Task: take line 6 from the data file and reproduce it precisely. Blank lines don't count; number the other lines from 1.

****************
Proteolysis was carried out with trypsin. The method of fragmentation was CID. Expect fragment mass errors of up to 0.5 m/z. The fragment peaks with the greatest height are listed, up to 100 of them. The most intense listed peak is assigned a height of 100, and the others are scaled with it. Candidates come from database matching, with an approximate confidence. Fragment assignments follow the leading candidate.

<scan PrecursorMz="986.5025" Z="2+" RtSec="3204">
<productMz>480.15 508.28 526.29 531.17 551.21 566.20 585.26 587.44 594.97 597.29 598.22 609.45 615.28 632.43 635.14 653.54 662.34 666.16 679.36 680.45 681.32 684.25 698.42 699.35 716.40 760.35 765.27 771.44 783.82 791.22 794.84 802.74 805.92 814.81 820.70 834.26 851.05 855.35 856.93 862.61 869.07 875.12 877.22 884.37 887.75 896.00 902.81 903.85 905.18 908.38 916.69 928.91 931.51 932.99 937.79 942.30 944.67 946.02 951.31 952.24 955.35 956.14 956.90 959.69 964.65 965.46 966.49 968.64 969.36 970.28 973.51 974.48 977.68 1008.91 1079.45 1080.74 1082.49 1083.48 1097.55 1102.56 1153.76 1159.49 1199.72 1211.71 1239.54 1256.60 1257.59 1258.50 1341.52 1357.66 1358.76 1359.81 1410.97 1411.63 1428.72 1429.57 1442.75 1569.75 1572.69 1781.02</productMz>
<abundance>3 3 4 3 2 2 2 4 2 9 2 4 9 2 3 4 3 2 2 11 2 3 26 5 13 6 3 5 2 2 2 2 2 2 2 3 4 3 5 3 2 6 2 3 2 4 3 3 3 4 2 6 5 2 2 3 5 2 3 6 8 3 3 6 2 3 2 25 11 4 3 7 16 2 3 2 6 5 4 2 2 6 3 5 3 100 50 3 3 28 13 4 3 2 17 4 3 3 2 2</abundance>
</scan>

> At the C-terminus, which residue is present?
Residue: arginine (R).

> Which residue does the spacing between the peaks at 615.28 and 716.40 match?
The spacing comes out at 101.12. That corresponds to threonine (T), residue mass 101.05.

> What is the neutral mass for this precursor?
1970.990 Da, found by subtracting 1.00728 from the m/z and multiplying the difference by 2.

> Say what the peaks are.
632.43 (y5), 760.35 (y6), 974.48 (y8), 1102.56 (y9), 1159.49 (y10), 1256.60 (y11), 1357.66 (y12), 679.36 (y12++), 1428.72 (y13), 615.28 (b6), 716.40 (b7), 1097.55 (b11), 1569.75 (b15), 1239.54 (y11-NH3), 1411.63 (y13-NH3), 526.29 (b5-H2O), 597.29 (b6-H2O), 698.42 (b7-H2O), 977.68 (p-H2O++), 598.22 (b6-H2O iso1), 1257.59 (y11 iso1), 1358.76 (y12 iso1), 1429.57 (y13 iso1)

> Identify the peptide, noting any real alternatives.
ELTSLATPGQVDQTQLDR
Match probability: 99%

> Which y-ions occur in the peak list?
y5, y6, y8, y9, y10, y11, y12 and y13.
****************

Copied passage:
> At the C-terminus, which residue is present?